Figure 6. Example core log 14CTB-328W. The physical description, including textural characteristics, is based on macroscopic observations; the quantitative grain-size data are represented by the down-core plots. Sediment color is based on the Munsell® soil color system. [Click image to enlarge]
Grain-size analyses were performed using a Coulter LS 13 320 particle-size analyzer, which uses laser diffraction to measure the size distribution of sediments ranging from 0.4 microns (µm) to 2 millimeters (mm) (clay to very coarse-grained sand). A total of 400 samples (including 39 replicates) from 46 core sections were analyzed. Samples consisted of a 1.5- to 2-cm section of the core based on the minimum amount of material needed for analysis.
In order to prevent shell fragments from damaging the LS 13 320, particles greater than 1 mm in diameter were separated from all samples prior to analysis using a number 18 (1,000 µm, 1 mm) U.S. standard sieve, which meets the American Society for Testing and Materials (ASTM) E11 standard specifications for determining particle size using woven-wire test sieves. Prior to sieving, each down-core sample was dried at 60 degrees Celsius for 24 hours, and the fraction of sediment greater than 1 mm was recorded as a percentage of the bulk sample dry weight. For samples (N = 60) that were visually identified as organic rich, organic material was chemically removed using 30 percent hydrogen peroxide (H202). Wet sediment was dissolved in H202 overnight. The H202 was then evaporated through slow heating on a hot plate, and the sediment was washed and centrifuged twice with deionized water. The samples were stored in the centrifuge tubes with several milliliters of deionized water until instrument analysis. Due to a limited quantity of sediment available, quantitative measurements of organic content were not practical.
Each sample was processed through the LS 13 320 a minimum of six runs. The LS 13 320 measures the particle-size distribution of each sample by passing sediment suspended in solution between two narrow panes of glass in front of a laser. Light is scattered by the particles into characteristic refraction patterns measured by an array of photodetectors as intensity per unit area and recorded as relative volume for 92 size-related channels (bins). The size-classification boundaries for each bin were specified based on the ASTM E11 standard.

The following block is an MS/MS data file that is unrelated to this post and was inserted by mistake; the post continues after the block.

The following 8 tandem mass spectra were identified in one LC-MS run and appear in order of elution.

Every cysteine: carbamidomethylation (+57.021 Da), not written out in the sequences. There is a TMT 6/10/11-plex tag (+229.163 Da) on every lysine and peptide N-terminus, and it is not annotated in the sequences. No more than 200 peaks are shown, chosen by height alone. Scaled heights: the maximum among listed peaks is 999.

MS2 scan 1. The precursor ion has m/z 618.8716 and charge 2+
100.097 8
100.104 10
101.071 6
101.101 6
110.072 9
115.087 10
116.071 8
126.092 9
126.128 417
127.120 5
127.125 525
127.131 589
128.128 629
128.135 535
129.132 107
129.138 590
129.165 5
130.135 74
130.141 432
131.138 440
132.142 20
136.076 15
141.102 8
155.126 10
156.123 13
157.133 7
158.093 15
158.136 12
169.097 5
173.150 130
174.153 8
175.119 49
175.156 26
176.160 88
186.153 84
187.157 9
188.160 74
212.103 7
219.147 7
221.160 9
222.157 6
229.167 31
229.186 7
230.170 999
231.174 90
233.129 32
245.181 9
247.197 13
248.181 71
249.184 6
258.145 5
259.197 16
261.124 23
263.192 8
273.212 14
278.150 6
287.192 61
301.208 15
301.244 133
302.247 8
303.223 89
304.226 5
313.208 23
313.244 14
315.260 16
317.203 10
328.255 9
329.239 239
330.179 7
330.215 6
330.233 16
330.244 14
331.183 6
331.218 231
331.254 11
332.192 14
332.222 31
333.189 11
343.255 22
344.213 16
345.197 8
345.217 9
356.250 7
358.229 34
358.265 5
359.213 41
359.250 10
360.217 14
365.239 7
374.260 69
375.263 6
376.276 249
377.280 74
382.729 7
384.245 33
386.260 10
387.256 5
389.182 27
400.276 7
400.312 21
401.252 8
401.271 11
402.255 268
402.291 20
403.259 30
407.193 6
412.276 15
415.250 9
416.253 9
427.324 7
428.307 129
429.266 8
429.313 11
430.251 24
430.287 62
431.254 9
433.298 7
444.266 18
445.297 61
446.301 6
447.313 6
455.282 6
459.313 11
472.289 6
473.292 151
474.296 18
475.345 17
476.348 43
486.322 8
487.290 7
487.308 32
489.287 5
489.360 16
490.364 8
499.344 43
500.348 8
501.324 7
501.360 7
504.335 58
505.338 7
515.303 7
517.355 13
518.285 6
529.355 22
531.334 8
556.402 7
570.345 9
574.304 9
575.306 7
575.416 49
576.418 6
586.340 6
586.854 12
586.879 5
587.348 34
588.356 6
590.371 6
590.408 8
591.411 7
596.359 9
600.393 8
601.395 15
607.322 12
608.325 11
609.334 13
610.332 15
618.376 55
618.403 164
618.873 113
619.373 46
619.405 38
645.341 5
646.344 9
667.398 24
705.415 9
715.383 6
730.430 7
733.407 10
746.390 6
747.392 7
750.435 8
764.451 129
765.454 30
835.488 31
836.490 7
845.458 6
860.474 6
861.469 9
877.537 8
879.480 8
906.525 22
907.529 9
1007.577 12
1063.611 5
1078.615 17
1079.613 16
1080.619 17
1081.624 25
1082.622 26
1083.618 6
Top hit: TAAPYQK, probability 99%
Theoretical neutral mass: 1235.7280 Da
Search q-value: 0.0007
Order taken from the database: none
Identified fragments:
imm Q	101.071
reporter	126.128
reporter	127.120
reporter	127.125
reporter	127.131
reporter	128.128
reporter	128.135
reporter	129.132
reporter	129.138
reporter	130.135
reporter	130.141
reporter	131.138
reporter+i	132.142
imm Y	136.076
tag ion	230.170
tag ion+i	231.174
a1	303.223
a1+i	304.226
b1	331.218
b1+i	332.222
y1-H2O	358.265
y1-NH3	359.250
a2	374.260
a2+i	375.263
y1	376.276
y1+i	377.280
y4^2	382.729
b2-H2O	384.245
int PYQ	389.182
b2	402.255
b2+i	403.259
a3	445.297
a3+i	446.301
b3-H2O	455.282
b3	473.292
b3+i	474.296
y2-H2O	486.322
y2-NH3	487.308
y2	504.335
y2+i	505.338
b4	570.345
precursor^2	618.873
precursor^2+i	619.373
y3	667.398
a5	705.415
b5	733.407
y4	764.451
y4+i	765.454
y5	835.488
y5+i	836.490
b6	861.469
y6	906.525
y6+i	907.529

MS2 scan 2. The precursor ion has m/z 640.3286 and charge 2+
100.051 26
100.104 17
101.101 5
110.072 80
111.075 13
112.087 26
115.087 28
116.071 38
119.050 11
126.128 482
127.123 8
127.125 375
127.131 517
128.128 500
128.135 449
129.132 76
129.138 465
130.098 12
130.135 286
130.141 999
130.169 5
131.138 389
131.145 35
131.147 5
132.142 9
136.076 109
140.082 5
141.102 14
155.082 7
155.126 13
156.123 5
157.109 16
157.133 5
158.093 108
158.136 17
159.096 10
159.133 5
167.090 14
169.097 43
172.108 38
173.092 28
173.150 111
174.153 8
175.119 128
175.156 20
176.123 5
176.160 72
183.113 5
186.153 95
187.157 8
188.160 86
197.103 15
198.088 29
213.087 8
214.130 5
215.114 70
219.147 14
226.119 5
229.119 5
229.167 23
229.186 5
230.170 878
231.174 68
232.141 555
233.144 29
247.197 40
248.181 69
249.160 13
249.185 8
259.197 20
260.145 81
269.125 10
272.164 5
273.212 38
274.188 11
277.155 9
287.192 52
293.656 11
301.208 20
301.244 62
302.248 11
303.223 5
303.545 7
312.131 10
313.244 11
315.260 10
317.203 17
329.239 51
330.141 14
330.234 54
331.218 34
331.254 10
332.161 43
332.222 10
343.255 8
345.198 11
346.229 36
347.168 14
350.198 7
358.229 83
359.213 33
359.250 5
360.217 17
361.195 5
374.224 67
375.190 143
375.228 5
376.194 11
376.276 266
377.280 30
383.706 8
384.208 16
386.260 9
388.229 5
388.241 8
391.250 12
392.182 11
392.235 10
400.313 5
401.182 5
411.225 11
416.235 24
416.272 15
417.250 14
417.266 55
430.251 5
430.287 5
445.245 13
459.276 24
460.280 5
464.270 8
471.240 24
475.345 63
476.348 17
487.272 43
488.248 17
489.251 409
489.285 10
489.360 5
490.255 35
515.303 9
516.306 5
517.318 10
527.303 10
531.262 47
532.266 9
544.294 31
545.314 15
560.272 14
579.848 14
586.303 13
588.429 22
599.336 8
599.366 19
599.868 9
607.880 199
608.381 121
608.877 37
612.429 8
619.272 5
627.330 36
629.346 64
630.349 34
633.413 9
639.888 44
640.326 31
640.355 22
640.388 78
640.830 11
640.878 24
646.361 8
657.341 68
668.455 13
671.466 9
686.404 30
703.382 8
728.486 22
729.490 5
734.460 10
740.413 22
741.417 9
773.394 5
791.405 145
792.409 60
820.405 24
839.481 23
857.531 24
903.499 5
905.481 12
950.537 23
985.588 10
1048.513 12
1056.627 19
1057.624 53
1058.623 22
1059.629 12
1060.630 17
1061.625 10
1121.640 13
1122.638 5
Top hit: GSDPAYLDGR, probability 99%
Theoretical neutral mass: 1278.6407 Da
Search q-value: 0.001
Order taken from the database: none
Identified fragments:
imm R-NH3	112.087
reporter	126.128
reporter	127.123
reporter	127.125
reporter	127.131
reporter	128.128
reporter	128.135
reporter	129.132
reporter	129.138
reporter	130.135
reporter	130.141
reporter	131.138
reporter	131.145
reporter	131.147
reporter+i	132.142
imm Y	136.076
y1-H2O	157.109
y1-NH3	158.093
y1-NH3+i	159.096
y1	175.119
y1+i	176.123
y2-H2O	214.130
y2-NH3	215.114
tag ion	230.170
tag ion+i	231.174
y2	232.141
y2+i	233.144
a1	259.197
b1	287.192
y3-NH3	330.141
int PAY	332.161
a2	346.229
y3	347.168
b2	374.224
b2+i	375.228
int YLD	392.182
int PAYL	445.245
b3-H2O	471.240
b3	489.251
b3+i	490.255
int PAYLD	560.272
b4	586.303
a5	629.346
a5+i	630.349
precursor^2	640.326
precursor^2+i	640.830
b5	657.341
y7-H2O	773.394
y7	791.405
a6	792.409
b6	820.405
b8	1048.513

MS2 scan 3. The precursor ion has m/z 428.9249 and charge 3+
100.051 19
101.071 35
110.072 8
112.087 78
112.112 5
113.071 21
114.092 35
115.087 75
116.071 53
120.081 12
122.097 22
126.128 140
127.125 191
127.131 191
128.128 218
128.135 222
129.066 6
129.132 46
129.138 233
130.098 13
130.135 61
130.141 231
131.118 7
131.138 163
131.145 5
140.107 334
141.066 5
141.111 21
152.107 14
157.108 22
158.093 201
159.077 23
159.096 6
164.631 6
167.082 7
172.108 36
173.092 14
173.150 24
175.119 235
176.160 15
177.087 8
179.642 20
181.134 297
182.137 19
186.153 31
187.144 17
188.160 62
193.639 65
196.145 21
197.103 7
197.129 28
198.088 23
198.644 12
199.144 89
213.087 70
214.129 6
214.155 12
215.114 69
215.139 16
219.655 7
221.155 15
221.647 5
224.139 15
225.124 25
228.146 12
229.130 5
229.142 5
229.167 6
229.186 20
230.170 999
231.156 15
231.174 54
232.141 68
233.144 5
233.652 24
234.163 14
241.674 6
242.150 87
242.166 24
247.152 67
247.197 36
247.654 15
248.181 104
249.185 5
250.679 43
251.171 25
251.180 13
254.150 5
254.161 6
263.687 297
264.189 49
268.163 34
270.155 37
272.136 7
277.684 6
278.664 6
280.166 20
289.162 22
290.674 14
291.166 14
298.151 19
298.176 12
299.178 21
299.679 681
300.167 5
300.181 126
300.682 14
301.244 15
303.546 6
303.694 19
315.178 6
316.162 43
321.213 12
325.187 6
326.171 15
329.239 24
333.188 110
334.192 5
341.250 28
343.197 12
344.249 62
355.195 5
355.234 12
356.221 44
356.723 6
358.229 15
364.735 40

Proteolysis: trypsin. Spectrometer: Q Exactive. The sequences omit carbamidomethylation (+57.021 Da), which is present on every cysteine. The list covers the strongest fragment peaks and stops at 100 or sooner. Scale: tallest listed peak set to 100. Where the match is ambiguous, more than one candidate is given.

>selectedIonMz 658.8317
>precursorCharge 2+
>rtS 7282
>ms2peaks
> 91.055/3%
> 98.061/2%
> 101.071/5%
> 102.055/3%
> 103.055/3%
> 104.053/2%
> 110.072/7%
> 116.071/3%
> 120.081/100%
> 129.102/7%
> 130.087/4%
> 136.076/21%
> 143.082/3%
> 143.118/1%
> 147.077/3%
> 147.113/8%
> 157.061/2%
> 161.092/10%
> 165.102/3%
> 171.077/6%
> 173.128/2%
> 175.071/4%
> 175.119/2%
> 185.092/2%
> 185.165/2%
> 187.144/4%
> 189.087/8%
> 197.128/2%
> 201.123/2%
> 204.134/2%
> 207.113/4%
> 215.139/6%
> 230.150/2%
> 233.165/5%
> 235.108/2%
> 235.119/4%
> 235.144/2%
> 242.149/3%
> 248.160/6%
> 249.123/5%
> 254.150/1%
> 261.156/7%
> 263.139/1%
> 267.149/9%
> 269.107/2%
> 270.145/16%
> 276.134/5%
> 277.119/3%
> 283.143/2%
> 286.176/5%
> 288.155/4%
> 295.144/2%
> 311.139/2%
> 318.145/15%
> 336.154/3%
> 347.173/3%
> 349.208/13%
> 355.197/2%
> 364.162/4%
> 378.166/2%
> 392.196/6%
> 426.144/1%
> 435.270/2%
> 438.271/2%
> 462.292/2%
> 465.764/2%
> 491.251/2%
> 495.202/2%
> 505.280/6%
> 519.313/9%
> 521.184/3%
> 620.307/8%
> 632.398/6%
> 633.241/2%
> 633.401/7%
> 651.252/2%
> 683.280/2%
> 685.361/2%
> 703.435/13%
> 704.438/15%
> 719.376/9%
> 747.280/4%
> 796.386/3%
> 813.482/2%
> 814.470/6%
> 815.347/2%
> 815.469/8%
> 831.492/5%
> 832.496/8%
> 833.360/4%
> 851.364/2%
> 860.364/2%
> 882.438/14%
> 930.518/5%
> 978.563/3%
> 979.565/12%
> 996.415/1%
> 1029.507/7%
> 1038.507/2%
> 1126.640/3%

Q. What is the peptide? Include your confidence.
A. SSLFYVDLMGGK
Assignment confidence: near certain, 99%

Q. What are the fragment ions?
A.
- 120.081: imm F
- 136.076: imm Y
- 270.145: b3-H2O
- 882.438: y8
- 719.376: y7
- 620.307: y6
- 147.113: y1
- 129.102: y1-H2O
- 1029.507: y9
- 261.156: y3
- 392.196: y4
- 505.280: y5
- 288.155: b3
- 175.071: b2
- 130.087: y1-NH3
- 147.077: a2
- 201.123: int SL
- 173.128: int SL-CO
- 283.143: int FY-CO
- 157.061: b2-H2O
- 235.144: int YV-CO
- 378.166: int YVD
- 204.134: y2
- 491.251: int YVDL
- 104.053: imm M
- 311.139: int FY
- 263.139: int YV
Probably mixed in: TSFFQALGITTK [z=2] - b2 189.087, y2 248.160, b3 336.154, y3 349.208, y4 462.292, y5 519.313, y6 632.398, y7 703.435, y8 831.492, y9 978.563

The raw grain-size data were run through the free, widely available program GRADISTAT (Blott and Pye, 2001), which calculates the geometric (in metric units) and logarithmic (in phi units, Φ; Krumbein, 1934) mean, sorting, skewness, and kurtosis of each sample using the Folk and Ward (1957) method as well as the cumulative particle-size distribution. GRADISTAT also calculates the fraction of sediment from each sample by size category (for example, clay, coarse silt, fine sand) based on a modified Wentworth (1922) size scale. A macro developed by the USGS was applied to calculate the average and standard deviation of each sample (six runs per sample) and highlight runs that varied from the set average by more than plus or minus (±) 1.5 standard deviations. Excessive deviations from the mean are likely the result of equipment error or extraneous material in the sample and are not considered representative of the sample. Those runs were removed from the results and the sample average was recalculated using the remaining runs. The grain-size data are included as down-core plots with the core logs; the individual run statistics as well as the averaged run statistics and graphical class-size distributions are also available from the Data Downloads page.